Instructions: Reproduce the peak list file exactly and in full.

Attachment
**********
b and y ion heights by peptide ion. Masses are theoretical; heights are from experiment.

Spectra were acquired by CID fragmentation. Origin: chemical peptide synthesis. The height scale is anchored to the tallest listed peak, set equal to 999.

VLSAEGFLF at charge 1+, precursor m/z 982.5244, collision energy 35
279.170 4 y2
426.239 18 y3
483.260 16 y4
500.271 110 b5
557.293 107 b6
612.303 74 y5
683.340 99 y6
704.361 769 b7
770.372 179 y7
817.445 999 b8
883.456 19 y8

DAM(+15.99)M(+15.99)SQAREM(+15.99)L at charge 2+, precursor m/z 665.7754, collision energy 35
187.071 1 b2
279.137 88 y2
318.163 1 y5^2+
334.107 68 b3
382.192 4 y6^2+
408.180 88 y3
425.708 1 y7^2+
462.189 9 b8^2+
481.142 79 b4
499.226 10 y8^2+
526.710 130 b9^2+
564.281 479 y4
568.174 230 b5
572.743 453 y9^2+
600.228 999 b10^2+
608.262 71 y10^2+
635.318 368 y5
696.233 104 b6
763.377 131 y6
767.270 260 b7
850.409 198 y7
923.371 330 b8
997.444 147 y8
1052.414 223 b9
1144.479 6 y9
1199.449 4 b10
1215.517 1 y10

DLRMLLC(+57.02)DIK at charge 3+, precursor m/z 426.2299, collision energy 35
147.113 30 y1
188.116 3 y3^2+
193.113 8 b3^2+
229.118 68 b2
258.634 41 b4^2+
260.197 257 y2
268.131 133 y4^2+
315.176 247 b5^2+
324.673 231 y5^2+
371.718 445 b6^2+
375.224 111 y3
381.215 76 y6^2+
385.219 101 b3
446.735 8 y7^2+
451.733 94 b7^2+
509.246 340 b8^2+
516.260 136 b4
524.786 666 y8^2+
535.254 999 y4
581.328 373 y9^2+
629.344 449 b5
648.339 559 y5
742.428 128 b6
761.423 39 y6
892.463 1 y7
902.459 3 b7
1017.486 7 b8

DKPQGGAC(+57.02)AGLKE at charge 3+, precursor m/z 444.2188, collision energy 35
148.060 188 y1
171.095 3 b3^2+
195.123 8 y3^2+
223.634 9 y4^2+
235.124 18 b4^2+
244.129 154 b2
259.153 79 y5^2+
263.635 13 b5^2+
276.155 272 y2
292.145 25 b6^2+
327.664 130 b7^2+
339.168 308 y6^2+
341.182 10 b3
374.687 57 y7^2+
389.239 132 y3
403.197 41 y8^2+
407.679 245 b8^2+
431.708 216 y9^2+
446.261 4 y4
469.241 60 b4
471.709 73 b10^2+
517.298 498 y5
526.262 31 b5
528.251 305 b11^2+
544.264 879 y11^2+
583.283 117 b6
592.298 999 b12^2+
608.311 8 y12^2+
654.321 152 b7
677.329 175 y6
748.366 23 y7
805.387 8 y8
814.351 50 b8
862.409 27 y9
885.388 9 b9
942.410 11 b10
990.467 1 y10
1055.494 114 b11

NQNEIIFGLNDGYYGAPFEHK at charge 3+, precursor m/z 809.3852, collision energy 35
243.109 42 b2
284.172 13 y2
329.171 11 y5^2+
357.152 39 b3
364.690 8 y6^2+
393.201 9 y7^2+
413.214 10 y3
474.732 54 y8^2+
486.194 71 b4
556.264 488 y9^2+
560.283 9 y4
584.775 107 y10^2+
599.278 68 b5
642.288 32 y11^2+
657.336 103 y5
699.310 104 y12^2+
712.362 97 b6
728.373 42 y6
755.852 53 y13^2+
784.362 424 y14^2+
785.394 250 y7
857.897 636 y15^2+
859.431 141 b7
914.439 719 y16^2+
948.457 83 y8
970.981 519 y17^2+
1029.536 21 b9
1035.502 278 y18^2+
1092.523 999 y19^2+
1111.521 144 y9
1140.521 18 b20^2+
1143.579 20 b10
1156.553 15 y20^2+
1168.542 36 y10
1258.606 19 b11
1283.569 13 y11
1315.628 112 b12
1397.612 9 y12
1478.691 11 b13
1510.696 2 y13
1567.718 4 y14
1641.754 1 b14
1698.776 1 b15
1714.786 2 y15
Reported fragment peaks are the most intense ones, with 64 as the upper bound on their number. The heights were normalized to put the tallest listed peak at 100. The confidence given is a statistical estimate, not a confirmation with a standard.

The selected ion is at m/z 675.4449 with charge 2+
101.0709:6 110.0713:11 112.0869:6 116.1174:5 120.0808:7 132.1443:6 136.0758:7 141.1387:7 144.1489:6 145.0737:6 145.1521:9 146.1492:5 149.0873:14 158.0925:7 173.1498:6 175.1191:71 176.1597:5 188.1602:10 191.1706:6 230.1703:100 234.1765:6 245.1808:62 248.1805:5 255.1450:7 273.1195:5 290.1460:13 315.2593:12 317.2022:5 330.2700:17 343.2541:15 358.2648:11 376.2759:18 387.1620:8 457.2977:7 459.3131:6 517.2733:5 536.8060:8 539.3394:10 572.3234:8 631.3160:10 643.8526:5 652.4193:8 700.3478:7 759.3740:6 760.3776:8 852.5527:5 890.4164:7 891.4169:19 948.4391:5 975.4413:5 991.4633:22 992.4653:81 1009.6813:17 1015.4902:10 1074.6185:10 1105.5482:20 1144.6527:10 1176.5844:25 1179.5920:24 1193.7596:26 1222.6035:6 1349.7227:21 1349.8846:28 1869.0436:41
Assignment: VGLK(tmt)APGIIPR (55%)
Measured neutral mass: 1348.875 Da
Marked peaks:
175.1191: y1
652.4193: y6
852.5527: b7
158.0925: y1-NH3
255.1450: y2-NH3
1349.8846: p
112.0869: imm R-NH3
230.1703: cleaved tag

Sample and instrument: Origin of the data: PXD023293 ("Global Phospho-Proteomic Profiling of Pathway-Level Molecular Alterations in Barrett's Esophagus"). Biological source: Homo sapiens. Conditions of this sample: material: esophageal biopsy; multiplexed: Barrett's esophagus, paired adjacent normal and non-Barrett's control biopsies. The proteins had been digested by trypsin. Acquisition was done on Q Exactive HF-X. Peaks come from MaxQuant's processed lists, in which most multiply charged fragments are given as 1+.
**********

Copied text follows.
b and y ion heights by peptide ion. Masses are theoretical; heights are from experiment.

Spectra were acquired by CID fragmentation. Origin: chemical peptide synthesis. The height scale is anchored to the tallest listed peak, set equal to 999.

VLSAEGFLF at charge 1+, precursor m/z 982.5244, collision energy 35
279.170 4 y2
426.239 18 y3
483.260 16 y4
500.271 110 b5
557.293 107 b6
612.303 74 y5
683.340 99 y6
704.361 769 b7
770.372 179 y7
817.445 999 b8
883.456 19 y8

DAM(+15.99)M(+15.99)SQAREM(+15.99)L at charge 2+, precursor m/z 665.7754, collision energy 35
187.071 1 b2
279.137 88 y2
318.163 1 y5^2+
334.107 68 b3
382.192 4 y6^2+
408.180 88 y3
425.708 1 y7^2+
462.189 9 b8^2+
481.142 79 b4
499.226 10 y8^2+
526.710 130 b9^2+
564.281 479 y4
568.174 230 b5
572.743 453 y9^2+
600.228 999 b10^2+
608.262 71 y10^2+
635.318 368 y5
696.233 104 b6
763.377 131 y6
767.270 260 b7
850.409 198 y7
923.371 330 b8
997.444 147 y8
1052.414 223 b9
1144.479 6 y9
1199.449 4 b10
1215.517 1 y10

DLRMLLC(+57.02)DIK at charge 3+, precursor m/z 426.2299, collision energy 35
147.113 30 y1
188.116 3 y3^2+
193.113 8 b3^2+
229.118 68 b2
258.634 41 b4^2+
260.197 257 y2
268.131 133 y4^2+
315.176 247 b5^2+
324.673 231 y5^2+
371.718 445 b6^2+
375.224 111 y3
381.215 76 y6^2+
385.219 101 b3
446.735 8 y7^2+
451.733 94 b7^2+
509.246 340 b8^2+
516.260 136 b4
524.786 666 y8^2+
535.254 999 y4
581.328 373 y9^2+
629.344 449 b5
648.339 559 y5
742.428 128 b6
761.423 39 y6
892.463 1 y7
902.459 3 b7
1017.486 7 b8

DKPQGGAC(+57.02)AGLKE at charge 3+, precursor m/z 444.2188, collision energy 35
148.060 188 y1
171.095 3 b3^2+
195.123 8 y3^2+
223.634 9 y4^2+
235.124 18 b4^2+
244.129 154 b2
259.153 79 y5^2+
263.635 13 b5^2+
276.155 272 y2
292.145 25 b6^2+
327.664 130 b7^2+
339.168 308 y6^2+
341.182 10 b3
374.687 57 y7^2+
389.239 132 y3
403.197 41 y8^2+
407.679 245 b8^2+
431.708 216 y9^2+
446.261 4 y4
469.241 60 b4
471.709 73 b10^2+
517.298 498 y5
526.262 31 b5
528.251 305 b11^2+
544.264 879 y11^2+
583.283 117 b6
592.298 999 b12^2+
608.311 8 y12^2+
654.321 152 b7
677.329 175 y6
748.366 23 y7
805.387 8 y8
814.351 50 b8
862.409 27 y9
885.388 9 b9
942.410 11 b10
990.467 1 y10
1055.494 114 b11

NQNEIIFGLNDGYYGAPFEHK at charge 3+, precursor m/z 809.3852, collision energy 35
243.109 42 b2
284.172 13 y2
329.171 11 y5^2+
357.152 39 b3
364.690 8 y6^2+
393.201 9 y7^2+
413.214 10 y3
474.732 54 y8^2+
486.194 71 b4
556.264 488 y9^2+
560.283 9 y4
584.775 107 y10^2+
599.278 68 b5
642.288 32 y11^2+
657.336 103 y5
699.310 104 y12^2+
712.362 97 b6
728.373 42 y6
755.852 53 y13^2+
784.362 424 y14^2+
785.394 250 y7
857.897 636 y15^2+
859.431 141 b7
914.439 719 y16^2+
948.457 83 y8
970.981 519 y17^2+
1029.536 21 b9
1035.502 278 y18^2+
1092.523 999 y19^2+
1111.521 144 y9
1140.521 18 b20^2+
1143.579 20 b10
1156.553 15 y20^2+
1168.542 36 y10
1258.606 19 b11
1283.569 13 y11
1315.628 112 b12
1397.612 9 y12
1478.691 11 b13
1510.696 2 y13
1567.718 4 y14
1641.754 1 b14
1698.776 1 b15
1714.786 2 y15
Reported fragment peaks are the most intense ones, with 64 as the upper bound on their number. The heights were normalized to put the tallest listed peak at 100. The confidence given is a statistical estimate, not a confirmation with a standard.

The selected ion is at m/z 675.4449 with charge 2+
101.0709:6 110.0713:11 112.0869:6 116.1174:5 120.0808:7 132.1443:6 136.0758:7 141.1387:7 144.1489:6 145.0737:6 145.1521:9 146.1492:5 149.0873:14 158.0925:7 173.1498:6 175.1191:71 176.1597:5 188.1602:10 191.1706:6 230.1703:100 234.1765:6 245.1808:62 248.1805:5 255.1450:7 273.1195:5 290.1460:13 315.2593:12 317.2022:5 330.2700:17 343.2541:15 358.2648:11 376.2759:18 387.1620:8 457.2977:7 459.3131:6 517.2733:5 536.8060:8 539.3394:10 572.3234:8 631.3160:10 643.8526:5 652.4193:8 700.3478:7 759.3740:6 760.3776:8 852.5527:5 890.4164:7 891.4169:19 948.4391:5 975.4413:5 991.4633:22 992.4653:81 1009.6813:17 1015.4902:10 1074.6185:10 1105.5482:20 1144.6527:10 1176.5844:25 1179.5920:24 1193.7596:26 1222.6035:6 1349.7227:21 1349.8846:28 1869.0436:41
Assignment: VGLK(tmt)APGIIPR (55%)
Measured neutral mass: 1348.875 Da
Marked peaks:
175.1191: y1
652.4193: y6
852.5527: b7
158.0925: y1-NH3
255.1450: y2-NH3
1349.8846: p
112.0869: imm R-NH3
230.1703: cleaved tag

Sample and instrument: Origin of the data: PXD023293 ("Global Phospho-Proteomic Profiling of Pathway-Level Molecular Alterations in Barrett's Esophagus"). Biological source: Homo sapiens. Conditions of this sample: material: esophageal biopsy; multiplexed: Barrett's esophagus, paired adjacent normal and non-Barrett's control biopsies. The proteins had been digested by trypsin. Acquisition was done on Q Exactive HF-X. Peaks come from MaxQuant's processed lists, in which most multiply charged fragments are given as 1+.